With “monkey brain” inevitably dying to come out, I simultaneously attempt to reverse my inner critic. She often says, “why is this tendency so? You yoga regularly–you know the rules, the breathing, etc. This should not be happening again.”
I guess, for me, the letting go part of this puzzle is key. It draws on yogic teachings about even-mindedness, releasing past patterns, and inner critical thinking, too.
According to Yoga Sutra 1.33, Upeksha relates to the fourth attitude to put forth with people. It refers to stability in the face of fluctuations of worldy fortune with regard to evenness of mind–so herein I find the element of mental steadiness I use to cope: the idea to stay steady with my own monkey brain as well as in the practical matters of career and money.
I get back to the task at hand of loving my spouse unconditionally. And I move forward with my plan to be a pillar of strength.
As the elevated tenor of our new normal quiets, the smallness of our problem in this election year pervades. It is then that my giggle turns into head nodding and an even boisterous chuckle.
I examine my irreverence. I decide I do not apply it in a minimizing way to dismiss myself or my feelings but in a way that helps adjust my perspective when I realize the size of my situation is very small, all things considered.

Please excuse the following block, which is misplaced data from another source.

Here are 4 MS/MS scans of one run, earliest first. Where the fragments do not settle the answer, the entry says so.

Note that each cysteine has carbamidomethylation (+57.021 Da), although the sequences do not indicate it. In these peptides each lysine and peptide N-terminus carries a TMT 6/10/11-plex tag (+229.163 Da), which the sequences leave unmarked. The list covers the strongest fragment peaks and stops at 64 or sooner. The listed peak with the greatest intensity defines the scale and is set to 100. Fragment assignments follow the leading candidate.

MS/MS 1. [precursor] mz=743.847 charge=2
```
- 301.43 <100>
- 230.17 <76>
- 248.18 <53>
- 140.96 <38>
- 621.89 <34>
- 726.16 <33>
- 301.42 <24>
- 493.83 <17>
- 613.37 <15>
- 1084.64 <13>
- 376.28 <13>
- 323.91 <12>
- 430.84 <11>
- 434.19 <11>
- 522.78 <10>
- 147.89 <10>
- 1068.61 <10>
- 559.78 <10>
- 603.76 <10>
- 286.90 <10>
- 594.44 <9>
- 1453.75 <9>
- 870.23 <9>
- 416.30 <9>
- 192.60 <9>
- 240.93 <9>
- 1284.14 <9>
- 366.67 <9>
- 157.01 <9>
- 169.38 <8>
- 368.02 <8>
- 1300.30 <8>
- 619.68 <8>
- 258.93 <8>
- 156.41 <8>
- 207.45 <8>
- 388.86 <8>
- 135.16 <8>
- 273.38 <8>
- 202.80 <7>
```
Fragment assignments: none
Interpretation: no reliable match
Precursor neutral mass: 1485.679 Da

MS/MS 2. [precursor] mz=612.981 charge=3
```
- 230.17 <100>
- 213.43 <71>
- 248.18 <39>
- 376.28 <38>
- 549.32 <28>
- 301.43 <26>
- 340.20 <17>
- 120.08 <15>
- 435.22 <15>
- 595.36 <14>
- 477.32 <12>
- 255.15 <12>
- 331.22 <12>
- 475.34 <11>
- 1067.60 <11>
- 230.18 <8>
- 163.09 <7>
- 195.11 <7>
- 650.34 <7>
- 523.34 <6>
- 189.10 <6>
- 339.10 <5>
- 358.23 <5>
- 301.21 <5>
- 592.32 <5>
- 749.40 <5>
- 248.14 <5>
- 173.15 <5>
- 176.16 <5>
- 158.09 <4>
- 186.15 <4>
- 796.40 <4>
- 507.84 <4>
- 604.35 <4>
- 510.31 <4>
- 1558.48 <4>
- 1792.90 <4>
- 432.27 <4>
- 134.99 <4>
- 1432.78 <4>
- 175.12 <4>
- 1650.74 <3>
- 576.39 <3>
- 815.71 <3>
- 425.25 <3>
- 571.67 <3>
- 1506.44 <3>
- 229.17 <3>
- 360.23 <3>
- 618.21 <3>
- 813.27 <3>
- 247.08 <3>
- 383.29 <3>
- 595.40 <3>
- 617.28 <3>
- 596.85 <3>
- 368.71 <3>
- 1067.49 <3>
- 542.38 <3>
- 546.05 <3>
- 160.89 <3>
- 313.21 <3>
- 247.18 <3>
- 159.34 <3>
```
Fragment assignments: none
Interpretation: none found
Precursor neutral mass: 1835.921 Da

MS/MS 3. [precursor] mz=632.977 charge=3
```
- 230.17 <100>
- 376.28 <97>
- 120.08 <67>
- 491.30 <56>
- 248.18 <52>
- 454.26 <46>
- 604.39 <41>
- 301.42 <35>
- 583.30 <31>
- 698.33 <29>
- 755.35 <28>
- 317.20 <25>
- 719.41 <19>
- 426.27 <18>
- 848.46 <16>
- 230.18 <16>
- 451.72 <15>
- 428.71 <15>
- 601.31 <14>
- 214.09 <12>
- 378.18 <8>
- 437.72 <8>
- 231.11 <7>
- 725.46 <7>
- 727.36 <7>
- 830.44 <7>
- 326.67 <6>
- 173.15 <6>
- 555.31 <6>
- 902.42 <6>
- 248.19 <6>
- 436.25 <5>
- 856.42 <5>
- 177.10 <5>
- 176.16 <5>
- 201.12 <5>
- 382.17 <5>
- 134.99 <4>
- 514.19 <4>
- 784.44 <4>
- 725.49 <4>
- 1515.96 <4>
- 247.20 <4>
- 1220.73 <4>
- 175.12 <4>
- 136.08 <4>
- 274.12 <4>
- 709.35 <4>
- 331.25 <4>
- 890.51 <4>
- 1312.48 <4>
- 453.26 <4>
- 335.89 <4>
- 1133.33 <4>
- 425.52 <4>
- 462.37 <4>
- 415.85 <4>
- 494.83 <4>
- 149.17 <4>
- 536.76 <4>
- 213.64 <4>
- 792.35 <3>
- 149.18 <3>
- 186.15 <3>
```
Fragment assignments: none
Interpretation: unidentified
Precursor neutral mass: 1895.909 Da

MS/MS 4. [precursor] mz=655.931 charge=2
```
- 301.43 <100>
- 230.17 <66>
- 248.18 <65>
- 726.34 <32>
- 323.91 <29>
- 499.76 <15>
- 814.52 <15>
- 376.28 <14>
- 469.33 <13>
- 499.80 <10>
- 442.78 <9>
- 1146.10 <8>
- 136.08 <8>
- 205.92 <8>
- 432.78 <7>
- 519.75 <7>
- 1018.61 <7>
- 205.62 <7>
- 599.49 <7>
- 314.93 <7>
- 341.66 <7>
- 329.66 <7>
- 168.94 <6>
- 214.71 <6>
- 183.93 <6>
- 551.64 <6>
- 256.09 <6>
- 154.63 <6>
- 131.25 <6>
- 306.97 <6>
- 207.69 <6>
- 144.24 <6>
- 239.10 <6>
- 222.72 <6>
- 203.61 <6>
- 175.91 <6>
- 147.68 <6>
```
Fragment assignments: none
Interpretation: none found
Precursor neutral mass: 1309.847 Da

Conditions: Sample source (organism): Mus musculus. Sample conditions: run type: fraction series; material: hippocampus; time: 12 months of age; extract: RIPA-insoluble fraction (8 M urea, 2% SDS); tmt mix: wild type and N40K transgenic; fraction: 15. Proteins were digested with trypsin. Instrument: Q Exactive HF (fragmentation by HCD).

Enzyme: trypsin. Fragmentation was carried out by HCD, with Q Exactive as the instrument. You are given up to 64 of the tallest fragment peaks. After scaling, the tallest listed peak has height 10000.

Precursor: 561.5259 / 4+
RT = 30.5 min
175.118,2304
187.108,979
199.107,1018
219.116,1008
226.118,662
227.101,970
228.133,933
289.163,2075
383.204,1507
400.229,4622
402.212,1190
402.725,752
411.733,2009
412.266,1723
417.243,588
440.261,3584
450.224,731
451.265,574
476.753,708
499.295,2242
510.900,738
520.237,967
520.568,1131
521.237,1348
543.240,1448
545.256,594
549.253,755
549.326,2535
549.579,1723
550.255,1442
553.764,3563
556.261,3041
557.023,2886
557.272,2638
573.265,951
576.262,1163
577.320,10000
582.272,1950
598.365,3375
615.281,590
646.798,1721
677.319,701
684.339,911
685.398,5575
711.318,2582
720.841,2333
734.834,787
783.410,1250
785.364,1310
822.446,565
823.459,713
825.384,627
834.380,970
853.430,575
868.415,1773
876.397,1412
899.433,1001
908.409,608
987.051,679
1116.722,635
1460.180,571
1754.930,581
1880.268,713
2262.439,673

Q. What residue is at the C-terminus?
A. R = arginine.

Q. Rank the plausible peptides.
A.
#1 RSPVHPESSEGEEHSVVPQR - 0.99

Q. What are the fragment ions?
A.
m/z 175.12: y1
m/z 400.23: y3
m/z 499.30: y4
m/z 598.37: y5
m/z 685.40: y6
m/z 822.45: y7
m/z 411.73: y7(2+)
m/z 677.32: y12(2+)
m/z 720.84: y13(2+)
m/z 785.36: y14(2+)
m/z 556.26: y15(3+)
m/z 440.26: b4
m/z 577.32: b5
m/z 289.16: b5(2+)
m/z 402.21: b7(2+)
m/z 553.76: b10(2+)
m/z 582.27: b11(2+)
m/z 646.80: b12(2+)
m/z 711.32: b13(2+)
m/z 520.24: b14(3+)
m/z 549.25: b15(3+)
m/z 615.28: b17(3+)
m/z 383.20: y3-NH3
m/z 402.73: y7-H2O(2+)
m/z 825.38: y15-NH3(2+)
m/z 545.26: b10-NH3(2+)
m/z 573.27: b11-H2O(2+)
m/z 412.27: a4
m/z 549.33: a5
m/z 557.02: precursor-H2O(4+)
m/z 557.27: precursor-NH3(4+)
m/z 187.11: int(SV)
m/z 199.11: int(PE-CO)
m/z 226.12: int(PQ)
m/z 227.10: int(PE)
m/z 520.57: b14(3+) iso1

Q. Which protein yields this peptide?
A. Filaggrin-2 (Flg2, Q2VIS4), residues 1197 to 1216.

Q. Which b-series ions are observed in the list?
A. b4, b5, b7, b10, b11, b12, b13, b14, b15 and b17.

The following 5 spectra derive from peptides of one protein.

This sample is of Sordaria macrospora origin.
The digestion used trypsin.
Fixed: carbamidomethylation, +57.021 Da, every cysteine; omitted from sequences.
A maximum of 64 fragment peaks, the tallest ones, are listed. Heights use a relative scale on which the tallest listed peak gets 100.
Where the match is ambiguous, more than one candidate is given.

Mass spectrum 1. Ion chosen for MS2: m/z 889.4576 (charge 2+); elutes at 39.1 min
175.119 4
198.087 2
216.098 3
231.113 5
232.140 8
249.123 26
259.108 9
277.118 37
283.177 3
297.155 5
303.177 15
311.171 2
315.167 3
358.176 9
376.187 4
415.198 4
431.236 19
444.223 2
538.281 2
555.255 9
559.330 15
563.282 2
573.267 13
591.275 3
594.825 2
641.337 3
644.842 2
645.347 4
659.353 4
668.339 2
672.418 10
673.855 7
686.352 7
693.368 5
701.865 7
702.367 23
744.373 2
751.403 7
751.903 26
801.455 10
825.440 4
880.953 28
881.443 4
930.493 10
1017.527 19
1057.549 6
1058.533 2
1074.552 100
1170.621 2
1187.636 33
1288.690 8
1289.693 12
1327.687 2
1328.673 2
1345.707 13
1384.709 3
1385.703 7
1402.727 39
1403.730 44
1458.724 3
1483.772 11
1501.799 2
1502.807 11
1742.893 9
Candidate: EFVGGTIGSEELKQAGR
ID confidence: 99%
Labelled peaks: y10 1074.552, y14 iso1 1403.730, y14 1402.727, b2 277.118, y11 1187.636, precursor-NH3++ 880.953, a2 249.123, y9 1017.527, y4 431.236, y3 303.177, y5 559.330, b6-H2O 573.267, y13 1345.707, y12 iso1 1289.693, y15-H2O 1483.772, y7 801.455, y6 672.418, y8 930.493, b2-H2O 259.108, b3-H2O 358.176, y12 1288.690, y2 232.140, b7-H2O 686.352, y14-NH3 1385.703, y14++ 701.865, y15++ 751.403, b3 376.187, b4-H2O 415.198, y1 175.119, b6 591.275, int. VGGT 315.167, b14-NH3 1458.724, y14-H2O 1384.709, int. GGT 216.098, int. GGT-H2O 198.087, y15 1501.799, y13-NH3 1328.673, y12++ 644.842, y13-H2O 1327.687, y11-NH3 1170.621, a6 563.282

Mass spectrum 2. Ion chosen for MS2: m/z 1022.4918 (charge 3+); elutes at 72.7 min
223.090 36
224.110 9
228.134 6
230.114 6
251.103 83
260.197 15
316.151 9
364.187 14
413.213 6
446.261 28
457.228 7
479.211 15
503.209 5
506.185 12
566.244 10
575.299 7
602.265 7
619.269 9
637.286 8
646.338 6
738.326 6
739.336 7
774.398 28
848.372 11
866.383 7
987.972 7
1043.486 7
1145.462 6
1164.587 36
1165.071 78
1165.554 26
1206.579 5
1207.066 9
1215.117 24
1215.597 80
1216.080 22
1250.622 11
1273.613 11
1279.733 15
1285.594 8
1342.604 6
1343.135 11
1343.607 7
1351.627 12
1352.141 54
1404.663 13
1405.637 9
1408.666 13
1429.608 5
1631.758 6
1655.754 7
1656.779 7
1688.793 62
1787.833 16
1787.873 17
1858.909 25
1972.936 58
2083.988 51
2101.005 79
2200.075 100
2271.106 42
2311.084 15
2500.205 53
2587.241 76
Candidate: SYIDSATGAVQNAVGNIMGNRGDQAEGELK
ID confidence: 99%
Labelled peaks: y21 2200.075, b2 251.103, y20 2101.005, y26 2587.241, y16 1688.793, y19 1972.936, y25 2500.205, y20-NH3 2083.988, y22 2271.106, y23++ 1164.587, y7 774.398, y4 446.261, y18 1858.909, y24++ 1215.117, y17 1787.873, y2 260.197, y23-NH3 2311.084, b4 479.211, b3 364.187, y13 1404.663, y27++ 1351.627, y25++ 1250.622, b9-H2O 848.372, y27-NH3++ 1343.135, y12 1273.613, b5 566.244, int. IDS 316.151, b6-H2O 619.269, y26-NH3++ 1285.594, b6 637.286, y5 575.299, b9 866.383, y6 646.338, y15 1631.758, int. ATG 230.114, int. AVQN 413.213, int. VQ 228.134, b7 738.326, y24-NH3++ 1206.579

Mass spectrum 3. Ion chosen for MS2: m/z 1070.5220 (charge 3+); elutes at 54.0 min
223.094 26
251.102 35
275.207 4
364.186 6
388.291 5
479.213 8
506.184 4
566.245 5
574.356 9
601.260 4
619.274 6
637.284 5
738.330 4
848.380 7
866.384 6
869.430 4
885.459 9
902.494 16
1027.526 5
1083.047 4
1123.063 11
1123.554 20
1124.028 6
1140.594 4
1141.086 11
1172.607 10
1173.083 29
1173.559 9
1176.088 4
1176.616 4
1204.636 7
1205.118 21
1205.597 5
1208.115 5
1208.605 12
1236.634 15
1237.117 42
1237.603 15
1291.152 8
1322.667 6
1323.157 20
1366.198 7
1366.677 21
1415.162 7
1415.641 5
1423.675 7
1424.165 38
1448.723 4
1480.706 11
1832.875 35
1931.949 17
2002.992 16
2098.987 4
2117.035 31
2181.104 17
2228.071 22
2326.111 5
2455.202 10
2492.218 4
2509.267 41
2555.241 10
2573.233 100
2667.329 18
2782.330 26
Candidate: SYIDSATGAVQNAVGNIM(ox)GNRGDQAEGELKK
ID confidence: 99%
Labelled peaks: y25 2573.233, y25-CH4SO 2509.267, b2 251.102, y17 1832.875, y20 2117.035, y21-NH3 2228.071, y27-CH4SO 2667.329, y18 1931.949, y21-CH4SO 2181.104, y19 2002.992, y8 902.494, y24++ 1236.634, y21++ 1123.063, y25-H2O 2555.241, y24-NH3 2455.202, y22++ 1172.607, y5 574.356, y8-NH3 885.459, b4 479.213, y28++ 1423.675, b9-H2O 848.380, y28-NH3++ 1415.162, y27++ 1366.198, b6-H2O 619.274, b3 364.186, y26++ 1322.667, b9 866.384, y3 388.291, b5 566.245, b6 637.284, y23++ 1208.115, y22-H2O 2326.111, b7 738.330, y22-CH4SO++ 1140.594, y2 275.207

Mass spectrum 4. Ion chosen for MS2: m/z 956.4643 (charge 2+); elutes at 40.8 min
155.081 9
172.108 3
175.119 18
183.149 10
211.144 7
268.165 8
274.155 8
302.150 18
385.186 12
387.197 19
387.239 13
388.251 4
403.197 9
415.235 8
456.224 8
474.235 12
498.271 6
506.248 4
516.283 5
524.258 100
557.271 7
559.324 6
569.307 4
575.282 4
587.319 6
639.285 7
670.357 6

When we have campsite breakfast with our minimalist pre-prepared, dehydrated, pouched breakfasts, and morning Vias heated in the Jet Boil, more thoughts spill forth from the already seeping closet of my mind. I smile. I arrive back to the coiled slumber of the night in the queen-size sleeping bag where we watched the dew form on the Gortex tent ceiling. I realize my introspection began somewhat tritely with this type of summer vacation and arrived full circle toward Upeksha.
I conclude that our new normal is just beautiful, and we’re going to be fine.
In case you were wondering what the other three attitudes of unconditional love are in Buddhism, pick up Peter Harvey ‘s Introduction to Buddhism: Teaching, History and Practices.
Also by Jackie: How to Unblock Your Sixth Chakra and Rediscover Your Intuition
Why Yoga Is Good for Your Marriage
Related: Love: 2 Most Important Traits for Successful Marriage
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Photos: Adriana Valasquez and Roxanne Desganges, both via Unsplash